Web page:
This past weekend, a few friends sat me down to watch this year’s annual YouTube Rewind Video, a recap of 2018’s YouTube viral videos, events, trends, and music. The video, released on December 6, quickly became the second most disliked video of all time on YouTube (viewers can “like” or “dislike” a YouTube video by clicking on a thumbs up or thumbs down icon).

I wasn’t crazy about the video either, but I did appreciate one part: Around the halfway point, various YouTubers speak about people who have made genuine contributions to society, including the world of mental health.“To everyone who proved it’s okay to talk about mental health this year,” says one YouTuber ,“and showing their viewers that it’s okay to go through tough times like that… It takes a lot of bravery to be that vulnerable, and I am so proud of this community.”

The rewind video also reminded me of Jaiden Animations—a YouTube channel about a girl named Jaiden who uses her artistic skills to turn her experiences into colorful, humorous stories. A few years ago, I came across some of her videos, and I immediately fell in love with her content. Jaiden’s artistic style was simple and appealing; yet what really drew me in were her great stories.

Jaiden was never afraid to bring up things like her awkwardness or quirks, which gave her stories a genuine, relatable feeling. I especially enjoyed her video about her experiences with flirting. Of course as a YouTube animator, fans constantly asked her to do a “face reveal” video. For most YouTube animators, it’s an inevitable step to continue growing; yet Jaiden seemed adamant against doing one.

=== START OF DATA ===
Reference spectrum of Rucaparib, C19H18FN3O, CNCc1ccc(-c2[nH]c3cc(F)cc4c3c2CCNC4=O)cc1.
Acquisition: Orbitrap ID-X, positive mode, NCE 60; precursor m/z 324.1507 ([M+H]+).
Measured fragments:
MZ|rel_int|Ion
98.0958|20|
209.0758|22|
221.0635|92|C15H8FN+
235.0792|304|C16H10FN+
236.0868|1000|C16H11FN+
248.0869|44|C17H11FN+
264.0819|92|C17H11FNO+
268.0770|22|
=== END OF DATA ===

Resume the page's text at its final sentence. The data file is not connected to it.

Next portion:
It wasn’t until April 2017, however, that Jaiden revealed why she didn’t feel comfortable doing one.In a video titled “Why I Don’t Have a Face Reveal,”Jaiden talked about her poor self-esteem, and how she didn’t feel she was good enough: “I wasn’t good enough, and I had to do better. My standards slowly started getting higher and higher without me realizing how bad it was getting.”

Jaiden soon became concerned with her appearance, leading her to become bulimic.Although she was able to recover, doing so was a long, difficult journey. For years, Jaiden hid her bulimia from her friends and family.

The video is amazing—both for how it depicts eating disorders as well as for the courage it took Jaiden to upload it. Jaiden concludes the video with a brief “selfie”clip of her thanking fans for supporting her. This is what made it so meaningful. She didn’t make the video to seek pity or to get her fans to stop asking for a face reveal; she made it to explain her story, in hopes that it may help others.

In so doing, Jaiden faced her painful past head on. This is what I hope to accomplish with this blog—to show people that they never have to feel alone. In Jaiden’s words: “If you can’t help yourselves, help others. Then eventually you might learn how to help yourself too.”

Until next time,


©2020 Do No Harm Foundation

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